Step 2:

Use the “pulse” or “blend” setting. If you’d like to make superfine sugar, just pulse for just about 30 seconds. If you’d like to make confectioners’ sugar, continue blending until it has attained a powdery consistency.

Blending Ingredients for Confectioners' SUgar

Step 3:

Whether you’re making superfine or confectioners’ sugar, sift the sugar through a strainer into a container, and you’re done.

If you’re not using the sugar right away, store in an airtight container.

Sifting Powdered Sugar

If you loved making confectioners’ sugar at home, you’ll adore combining it with homemade butter for a truly remarkable and completely homemade buttercream.

Tomorrow on the Craftsy blog, we’ll share a recipe for homemade Parker House rolls, perfect for your holiday table!

Have you ever made confectioners’ sugar at home?


Patti Brundle

I use to do this years ago when I had three preschoolers and it was hard to get out when I needed confectioners sugar and didn’t have any. Always had regular sugar.

Suzie the Foodie

I had no idea you could do this! I am super impressed, that rocks and is so liberating. Thank you!



This sounds – and looks – great, but am I misunderstanding something?

In Step 1 you write “Place one cup of confectioners’ sugar…” Isn’t confectioners sugar what we are making? From granulated sugar? Step 2 is also a little unclear to me. What is it about NOT adding confectioners’ sugar? I don’t get it.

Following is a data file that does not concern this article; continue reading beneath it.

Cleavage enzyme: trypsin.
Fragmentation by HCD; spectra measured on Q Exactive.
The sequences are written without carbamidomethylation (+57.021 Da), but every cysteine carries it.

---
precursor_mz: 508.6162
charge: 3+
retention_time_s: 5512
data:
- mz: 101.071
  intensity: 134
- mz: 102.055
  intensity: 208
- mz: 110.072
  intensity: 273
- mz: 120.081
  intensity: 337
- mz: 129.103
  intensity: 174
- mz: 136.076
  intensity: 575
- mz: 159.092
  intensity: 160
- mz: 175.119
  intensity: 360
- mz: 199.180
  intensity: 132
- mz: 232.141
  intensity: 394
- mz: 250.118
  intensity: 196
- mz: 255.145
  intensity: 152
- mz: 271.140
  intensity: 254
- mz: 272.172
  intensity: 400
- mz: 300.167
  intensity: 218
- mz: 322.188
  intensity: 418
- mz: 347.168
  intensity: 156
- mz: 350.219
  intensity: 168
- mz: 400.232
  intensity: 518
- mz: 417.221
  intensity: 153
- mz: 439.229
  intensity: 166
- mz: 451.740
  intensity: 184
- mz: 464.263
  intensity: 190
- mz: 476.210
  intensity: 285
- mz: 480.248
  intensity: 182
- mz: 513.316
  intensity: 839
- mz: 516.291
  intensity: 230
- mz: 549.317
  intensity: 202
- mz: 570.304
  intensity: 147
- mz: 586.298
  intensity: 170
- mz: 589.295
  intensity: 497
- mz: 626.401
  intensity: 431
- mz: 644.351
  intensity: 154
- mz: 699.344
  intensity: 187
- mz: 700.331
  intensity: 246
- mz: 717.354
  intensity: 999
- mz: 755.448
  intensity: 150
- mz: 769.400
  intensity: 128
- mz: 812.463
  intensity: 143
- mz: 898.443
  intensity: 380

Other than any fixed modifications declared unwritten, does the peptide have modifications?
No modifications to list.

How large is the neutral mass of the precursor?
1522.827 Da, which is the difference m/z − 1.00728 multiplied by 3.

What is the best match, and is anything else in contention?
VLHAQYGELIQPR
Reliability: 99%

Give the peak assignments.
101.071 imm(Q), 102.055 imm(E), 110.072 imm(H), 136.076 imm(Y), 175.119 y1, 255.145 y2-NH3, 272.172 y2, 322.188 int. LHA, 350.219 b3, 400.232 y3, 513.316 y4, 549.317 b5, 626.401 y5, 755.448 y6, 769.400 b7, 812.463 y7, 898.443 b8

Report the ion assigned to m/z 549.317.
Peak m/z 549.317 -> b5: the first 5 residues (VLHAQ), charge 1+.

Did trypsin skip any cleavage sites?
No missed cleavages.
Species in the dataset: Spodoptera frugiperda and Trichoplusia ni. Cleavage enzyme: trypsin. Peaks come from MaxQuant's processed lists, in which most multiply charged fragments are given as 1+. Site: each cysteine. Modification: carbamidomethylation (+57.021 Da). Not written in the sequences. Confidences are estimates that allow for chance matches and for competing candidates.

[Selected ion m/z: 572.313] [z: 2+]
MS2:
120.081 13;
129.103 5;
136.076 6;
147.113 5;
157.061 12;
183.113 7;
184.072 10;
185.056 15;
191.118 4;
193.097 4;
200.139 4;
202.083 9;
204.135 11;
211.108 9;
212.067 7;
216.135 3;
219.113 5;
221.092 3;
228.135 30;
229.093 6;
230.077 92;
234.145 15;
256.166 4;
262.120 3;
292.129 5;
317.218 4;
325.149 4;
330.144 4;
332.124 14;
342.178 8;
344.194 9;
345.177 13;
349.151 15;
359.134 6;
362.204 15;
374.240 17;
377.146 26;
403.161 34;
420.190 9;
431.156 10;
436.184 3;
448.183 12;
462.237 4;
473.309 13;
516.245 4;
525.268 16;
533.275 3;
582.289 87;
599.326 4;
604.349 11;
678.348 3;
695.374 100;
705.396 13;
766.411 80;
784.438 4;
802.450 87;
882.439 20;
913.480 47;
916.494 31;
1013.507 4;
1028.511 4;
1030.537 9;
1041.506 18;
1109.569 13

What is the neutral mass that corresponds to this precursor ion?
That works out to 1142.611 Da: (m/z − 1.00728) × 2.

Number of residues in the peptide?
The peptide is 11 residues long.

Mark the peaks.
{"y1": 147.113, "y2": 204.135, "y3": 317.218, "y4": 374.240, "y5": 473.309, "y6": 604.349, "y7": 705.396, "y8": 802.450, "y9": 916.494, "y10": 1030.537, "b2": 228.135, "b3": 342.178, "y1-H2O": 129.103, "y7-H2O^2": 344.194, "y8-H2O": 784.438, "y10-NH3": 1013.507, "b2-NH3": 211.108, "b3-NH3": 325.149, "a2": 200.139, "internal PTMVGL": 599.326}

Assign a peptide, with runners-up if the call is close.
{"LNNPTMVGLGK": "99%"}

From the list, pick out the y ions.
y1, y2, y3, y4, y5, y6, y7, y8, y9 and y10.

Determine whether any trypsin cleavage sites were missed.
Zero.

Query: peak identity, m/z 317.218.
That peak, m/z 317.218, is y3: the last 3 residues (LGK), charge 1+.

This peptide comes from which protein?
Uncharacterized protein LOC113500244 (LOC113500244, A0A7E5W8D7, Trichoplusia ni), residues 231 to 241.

Do you see my troubles or am I totally off? :-)

(Maybe I should just go ahead and do it and not read the instructions: Granulated sugar (+ cornstarch) + food processor = confectioners’ sugar)

Thanks a lot anyways!

Lise, Copenhagen, Denmark

Karen Kelty

Hi Lise!

Thanks for catching that! We adjusted the recipe to hopefully make it less confusing. I hope this helps! Let us know if you have any other questions!

Chuck Tillinghast

As an add , as many of us have replaced sugar in our recipes with either Stevia or Splendor , I have decided to grind my Stevia and use it when powdered sugar is called for.

Chuck Tillinghast

As an add , as many of us have replaced sugar in our recipes with either Stevia or Splendor , I have decided to grind my Stevia and use it when powdered sugar is called for.

Chuck Tillinghast

As an add , as many of us have replaced sugar in our recipes with either Stevia or Splendor , I have decided to grind my Stevia and use it when powdered sugar is called for.

Bonnie Ardoin

Hi, I have tried to make powdered sugar in a food processor…mine is a Kitchen aid….it did not work. will try my blender next time.


Just as a precaution, keep the lid on the sugar in the blender while blending. Fine sugar suspended in the air can spontaneously combust, especially with the added heat from friction of the blender. You probably keep the lid on anyway so you don’t have a huge mess to clean up, but just in case…


I also tried making it in kitchen aid processor but didn’t work. Didn’t get fine enough. There’s a button that says thick or thin that’s set in middle maybe I should have moved it to thin don’t know

Rosetta Beck

Thank you. I was just about to run to the store so I could make my husbands birthday cake. Saved me the trip. Hope it works.


It doesn’t work, making it at home. The manufacturer most likely has special grinding equipment to make the sugar as fine as it needs to be,….. to be the powdered sugar we expect.